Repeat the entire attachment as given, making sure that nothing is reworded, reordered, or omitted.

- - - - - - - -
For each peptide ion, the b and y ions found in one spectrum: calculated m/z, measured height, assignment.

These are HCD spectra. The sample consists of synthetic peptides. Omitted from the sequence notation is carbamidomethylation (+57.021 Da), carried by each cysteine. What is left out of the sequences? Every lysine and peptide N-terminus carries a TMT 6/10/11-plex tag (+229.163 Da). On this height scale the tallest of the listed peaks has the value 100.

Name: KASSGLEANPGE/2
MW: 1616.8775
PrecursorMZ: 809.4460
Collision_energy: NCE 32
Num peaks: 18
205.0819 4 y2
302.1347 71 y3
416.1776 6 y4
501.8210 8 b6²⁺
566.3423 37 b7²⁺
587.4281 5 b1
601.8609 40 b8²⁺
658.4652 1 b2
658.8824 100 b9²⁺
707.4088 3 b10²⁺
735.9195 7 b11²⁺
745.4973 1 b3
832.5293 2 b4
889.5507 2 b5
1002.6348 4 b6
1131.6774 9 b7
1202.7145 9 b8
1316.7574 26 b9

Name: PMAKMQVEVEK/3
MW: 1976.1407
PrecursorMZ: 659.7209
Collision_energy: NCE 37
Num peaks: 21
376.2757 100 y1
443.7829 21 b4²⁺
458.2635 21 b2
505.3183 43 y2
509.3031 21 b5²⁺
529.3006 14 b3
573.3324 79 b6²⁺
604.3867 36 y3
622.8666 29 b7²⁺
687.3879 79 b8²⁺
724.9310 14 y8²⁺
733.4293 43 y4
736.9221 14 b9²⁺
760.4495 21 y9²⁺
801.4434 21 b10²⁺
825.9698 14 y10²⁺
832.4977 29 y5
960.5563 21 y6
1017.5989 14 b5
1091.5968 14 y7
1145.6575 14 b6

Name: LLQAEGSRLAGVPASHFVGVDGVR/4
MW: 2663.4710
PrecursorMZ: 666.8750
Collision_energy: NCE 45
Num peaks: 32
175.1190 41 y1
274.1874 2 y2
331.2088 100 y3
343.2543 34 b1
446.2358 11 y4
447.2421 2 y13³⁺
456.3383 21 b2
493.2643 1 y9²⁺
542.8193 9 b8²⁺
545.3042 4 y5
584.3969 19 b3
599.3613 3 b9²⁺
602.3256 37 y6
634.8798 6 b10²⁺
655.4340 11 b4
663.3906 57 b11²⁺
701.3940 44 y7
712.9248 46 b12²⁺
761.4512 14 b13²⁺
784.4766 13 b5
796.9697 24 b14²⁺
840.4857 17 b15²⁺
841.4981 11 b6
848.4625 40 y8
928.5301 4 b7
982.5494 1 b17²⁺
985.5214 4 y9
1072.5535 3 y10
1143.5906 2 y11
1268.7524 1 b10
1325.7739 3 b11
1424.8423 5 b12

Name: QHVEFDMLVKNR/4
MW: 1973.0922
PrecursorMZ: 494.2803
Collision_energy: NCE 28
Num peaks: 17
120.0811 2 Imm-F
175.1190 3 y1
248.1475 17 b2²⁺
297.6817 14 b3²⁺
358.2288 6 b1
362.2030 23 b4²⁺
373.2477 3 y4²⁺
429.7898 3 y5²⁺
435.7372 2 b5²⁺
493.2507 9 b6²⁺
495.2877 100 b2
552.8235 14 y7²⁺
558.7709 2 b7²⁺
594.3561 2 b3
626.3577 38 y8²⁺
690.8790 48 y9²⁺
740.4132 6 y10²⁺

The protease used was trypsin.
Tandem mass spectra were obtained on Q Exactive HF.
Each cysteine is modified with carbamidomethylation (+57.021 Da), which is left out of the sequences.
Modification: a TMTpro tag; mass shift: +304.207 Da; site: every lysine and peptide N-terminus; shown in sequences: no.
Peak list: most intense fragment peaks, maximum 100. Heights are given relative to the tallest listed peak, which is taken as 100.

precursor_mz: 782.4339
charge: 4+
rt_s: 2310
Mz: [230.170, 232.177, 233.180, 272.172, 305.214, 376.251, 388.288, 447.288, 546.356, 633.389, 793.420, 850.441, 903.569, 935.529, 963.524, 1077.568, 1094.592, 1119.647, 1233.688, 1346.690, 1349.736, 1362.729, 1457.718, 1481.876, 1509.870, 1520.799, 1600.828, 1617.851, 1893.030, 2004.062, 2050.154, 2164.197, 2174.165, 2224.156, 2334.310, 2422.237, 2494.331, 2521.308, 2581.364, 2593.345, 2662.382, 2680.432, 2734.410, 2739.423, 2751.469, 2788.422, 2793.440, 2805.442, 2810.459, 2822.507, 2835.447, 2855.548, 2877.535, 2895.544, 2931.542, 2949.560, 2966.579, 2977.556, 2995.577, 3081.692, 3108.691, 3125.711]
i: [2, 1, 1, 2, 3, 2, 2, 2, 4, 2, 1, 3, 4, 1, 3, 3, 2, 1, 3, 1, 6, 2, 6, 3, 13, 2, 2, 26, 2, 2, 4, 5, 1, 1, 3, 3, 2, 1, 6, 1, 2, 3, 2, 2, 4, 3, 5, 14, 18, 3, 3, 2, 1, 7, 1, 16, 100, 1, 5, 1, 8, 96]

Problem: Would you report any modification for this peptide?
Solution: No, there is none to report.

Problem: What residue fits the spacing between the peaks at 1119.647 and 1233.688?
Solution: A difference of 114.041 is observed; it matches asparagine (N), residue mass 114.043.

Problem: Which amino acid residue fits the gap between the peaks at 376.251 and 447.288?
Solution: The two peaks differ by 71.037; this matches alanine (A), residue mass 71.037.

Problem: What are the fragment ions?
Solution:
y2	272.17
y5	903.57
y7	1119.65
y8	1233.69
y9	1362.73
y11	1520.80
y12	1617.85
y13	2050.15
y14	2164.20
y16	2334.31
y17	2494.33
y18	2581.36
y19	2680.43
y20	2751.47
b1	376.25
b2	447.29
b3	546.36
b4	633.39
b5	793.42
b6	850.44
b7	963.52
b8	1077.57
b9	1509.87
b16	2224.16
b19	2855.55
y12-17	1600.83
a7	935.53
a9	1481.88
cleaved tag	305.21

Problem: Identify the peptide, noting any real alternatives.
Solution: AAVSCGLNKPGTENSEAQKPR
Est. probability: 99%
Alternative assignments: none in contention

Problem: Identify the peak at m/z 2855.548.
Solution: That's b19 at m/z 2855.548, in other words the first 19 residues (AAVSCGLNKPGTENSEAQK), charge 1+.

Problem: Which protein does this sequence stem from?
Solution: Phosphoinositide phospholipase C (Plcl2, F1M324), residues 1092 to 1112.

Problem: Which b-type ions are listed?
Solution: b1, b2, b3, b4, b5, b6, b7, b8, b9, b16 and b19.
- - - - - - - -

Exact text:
For each peptide ion, the b and y ions found in one spectrum: calculated m/z, measured height, assignment.

These are HCD spectra. The sample consists of synthetic peptides. Omitted from the sequence notation is carbamidomethylation (+57.021 Da), carried by each cysteine. What is left out of the sequences? Every lysine and peptide N-terminus carries a TMT 6/10/11-plex tag (+229.163 Da). On this height scale the tallest of the listed peaks has the value 100.

Name: KASSGLEANPGE/2
MW: 1616.8775
PrecursorMZ: 809.4460
Collision_energy: NCE 32
Num peaks: 18
205.0819 4 y2
302.1347 71 y3
416.1776 6 y4
501.8210 8 b6²⁺
566.3423 37 b7²⁺
587.4281 5 b1
601.8609 40 b8²⁺
658.4652 1 b2
658.8824 100 b9²⁺
707.4088 3 b10²⁺
735.9195 7 b11²⁺
745.4973 1 b3
832.5293 2 b4
889.5507 2 b5
1002.6348 4 b6
1131.6774 9 b7
1202.7145 9 b8
1316.7574 26 b9

Name: PMAKMQVEVEK/3
MW: 1976.1407
PrecursorMZ: 659.7209
Collision_energy: NCE 37
Num peaks: 21
376.2757 100 y1
443.7829 21 b4²⁺
458.2635 21 b2
505.3183 43 y2
509.3031 21 b5²⁺
529.3006 14 b3
573.3324 79 b6²⁺
604.3867 36 y3
622.8666 29 b7²⁺
687.3879 79 b8²⁺
724.9310 14 y8²⁺
733.4293 43 y4
736.9221 14 b9²⁺
760.4495 21 y9²⁺
801.4434 21 b10²⁺
825.9698 14 y10²⁺
832.4977 29 y5
960.5563 21 y6
1017.5989 14 b5
1091.5968 14 y7
1145.6575 14 b6

Name: LLQAEGSRLAGVPASHFVGVDGVR/4
MW: 2663.4710
PrecursorMZ: 666.8750
Collision_energy: NCE 45
Num peaks: 32
175.1190 41 y1
274.1874 2 y2
331.2088 100 y3
343.2543 34 b1
446.2358 11 y4
447.2421 2 y13³⁺
456.3383 21 b2
493.2643 1 y9²⁺
542.8193 9 b8²⁺
545.3042 4 y5
584.3969 19 b3
599.3613 3 b9²⁺
602.3256 37 y6
634.8798 6 b10²⁺
655.4340 11 b4
663.3906 57 b11²⁺
701.3940 44 y7
712.9248 46 b12²⁺
761.4512 14 b13²⁺
784.4766 13 b5
796.9697 24 b14²⁺
840.4857 17 b15²⁺
841.4981 11 b6
848.4625 40 y8
928.5301 4 b7
982.5494 1 b17²⁺
985.5214 4 y9
1072.5535 3 y10
1143.5906 2 y11
1268.7524 1 b10
1325.7739 3 b11
1424.8423 5 b12

Name: QHVEFDMLVKNR/4
MW: 1973.0922
PrecursorMZ: 494.2803
Collision_energy: NCE 28
Num peaks: 17
120.0811 2 Imm-F
175.1190 3 y1
248.1475 17 b2²⁺
297.6817 14 b3²⁺
358.2288 6 b1
362.2030 23 b4²⁺
373.2477 3 y4²⁺
429.7898 3 y5²⁺
435.7372 2 b5²⁺
493.2507 9 b6²⁺
495.2877 100 b2
552.8235 14 y7²⁺
558.7709 2 b7²⁺
594.3561 2 b3
626.3577 38 y8²⁺
690.8790 48 y9²⁺
740.4132 6 y10²⁺

The protease used was trypsin.
Tandem mass spectra were obtained on Q Exactive HF.
Each cysteine is modified with carbamidomethylation (+57.021 Da), which is left out of the sequences.
Modification: a TMTpro tag; mass shift: +304.207 Da; site: every lysine and peptide N-terminus; shown in sequences: no.
Peak list: most intense fragment peaks, maximum 100. Heights are given relative to the tallest listed peak, which is taken as 100.

precursor_mz: 782.4339
charge: 4+
rt_s: 2310
Mz: [230.170, 232.177, 233.180, 272.172, 305.214, 376.251, 388.288, 447.288, 546.356, 633.389, 793.420, 850.441, 903.569, 935.529, 963.524, 1077.568, 1094.592, 1119.647, 1233.688, 1346.690, 1349.736, 1362.729, 1457.718, 1481.876, 1509.870, 1520.799, 1600.828, 1617.851, 1893.030, 2004.062, 2050.154, 2164.197, 2174.165, 2224.156, 2334.310, 2422.237, 2494.331, 2521.308, 2581.364, 2593.345, 2662.382, 2680.432, 2734.410, 2739.423, 2751.469, 2788.422, 2793.440, 2805.442, 2810.459, 2822.507, 2835.447, 2855.548, 2877.535, 2895.544, 2931.542, 2949.560, 2966.579, 2977.556, 2995.577, 3081.692, 3108.691, 3125.711]
i: [2, 1, 1, 2, 3, 2, 2, 2, 4, 2, 1, 3, 4, 1, 3, 3, 2, 1, 3, 1, 6, 2, 6, 3, 13, 2, 2, 26, 2, 2, 4, 5, 1, 1, 3, 3, 2, 1, 6, 1, 2, 3, 2, 2, 4, 3, 5, 14, 18, 3, 3, 2, 1, 7, 1, 16, 100, 1, 5, 1, 8, 96]

Problem: Would you report any modification for this peptide?
Solution: No, there is none to report.

Problem: What residue fits the spacing between the peaks at 1119.647 and 1233.688?
Solution: A difference of 114.041 is observed; it matches asparagine (N), residue mass 114.043.

Problem: Which amino acid residue fits the gap between the peaks at 376.251 and 447.288?
Solution: The two peaks differ by 71.037; this matches alanine (A), residue mass 71.037.

Problem: What are the fragment ions?
Solution:
y2	272.17
y5	903.57
y7	1119.65
y8	1233.69
y9	1362.73
y11	1520.80
y12	1617.85
y13	2050.15
y14	2164.20
y16	2334.31
y17	2494.33
y18	2581.36
y19	2680.43
y20	2751.47
b1	376.25
b2	447.29
b3	546.36
b4	633.39
b5	793.42
b6	850.44
b7	963.52
b8	1077.57
b9	1509.87
b16	2224.16
b19	2855.55
y12-17	1600.83
a7	935.53
a9	1481.88
cleaved tag	305.21

Problem: Identify the peptide, noting any real alternatives.
Solution: AAVSCGLNKPGTENSEAQKPR
Est. probability: 99%
Alternative assignments: none in contention

Problem: Identify the peak at m/z 2855.548.
Solution: That's b19 at m/z 2855.548, in other words the first 19 residues (AAVSCGLNKPGTENSEAQK), charge 1+.

Problem: Which protein does this sequence stem from?
Solution: Phosphoinositide phospholipase C (Plcl2, F1M324), residues 1092 to 1112.

Problem: Which b-type ions are listed?
Solution: b1, b2, b3, b4, b5, b6, b7, b8, b9, b16 and b19.